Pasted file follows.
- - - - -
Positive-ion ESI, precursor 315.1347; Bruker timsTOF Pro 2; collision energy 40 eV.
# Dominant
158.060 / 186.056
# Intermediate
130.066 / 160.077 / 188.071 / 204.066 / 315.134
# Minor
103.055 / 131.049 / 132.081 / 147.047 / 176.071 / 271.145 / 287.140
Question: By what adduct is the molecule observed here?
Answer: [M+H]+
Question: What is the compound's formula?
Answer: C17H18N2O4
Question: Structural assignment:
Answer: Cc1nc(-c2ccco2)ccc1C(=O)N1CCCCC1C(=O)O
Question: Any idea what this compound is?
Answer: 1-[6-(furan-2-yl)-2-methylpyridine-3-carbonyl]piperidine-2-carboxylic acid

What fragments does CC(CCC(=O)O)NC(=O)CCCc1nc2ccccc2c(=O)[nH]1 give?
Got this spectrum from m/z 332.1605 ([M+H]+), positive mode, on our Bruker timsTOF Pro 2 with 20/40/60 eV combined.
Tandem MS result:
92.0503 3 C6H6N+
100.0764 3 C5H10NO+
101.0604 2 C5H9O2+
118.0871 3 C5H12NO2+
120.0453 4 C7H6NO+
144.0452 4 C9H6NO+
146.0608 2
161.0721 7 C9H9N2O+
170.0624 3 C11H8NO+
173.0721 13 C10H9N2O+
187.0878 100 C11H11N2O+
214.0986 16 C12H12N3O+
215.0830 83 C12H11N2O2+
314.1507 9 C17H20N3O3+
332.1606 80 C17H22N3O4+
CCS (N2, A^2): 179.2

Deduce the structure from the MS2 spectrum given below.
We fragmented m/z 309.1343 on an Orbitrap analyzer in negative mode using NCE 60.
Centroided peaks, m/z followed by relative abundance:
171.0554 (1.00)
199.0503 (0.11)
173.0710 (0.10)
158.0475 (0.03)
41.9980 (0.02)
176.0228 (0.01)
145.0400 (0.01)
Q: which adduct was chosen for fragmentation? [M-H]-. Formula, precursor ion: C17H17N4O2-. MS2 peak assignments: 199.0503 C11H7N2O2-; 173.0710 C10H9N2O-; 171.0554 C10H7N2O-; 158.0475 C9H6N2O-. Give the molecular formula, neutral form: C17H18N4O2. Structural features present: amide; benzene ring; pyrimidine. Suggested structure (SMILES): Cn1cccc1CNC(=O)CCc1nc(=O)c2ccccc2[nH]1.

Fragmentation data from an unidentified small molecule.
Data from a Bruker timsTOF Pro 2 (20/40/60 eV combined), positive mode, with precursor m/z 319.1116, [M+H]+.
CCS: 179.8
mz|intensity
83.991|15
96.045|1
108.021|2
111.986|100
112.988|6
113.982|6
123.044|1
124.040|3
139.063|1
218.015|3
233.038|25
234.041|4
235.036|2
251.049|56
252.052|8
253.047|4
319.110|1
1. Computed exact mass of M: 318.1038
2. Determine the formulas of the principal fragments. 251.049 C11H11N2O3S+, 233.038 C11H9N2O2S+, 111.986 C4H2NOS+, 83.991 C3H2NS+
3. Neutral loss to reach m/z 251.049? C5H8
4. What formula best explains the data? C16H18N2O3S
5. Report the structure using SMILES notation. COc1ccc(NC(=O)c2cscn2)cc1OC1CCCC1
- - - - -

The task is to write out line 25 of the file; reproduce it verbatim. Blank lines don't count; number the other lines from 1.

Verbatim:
146.0608 2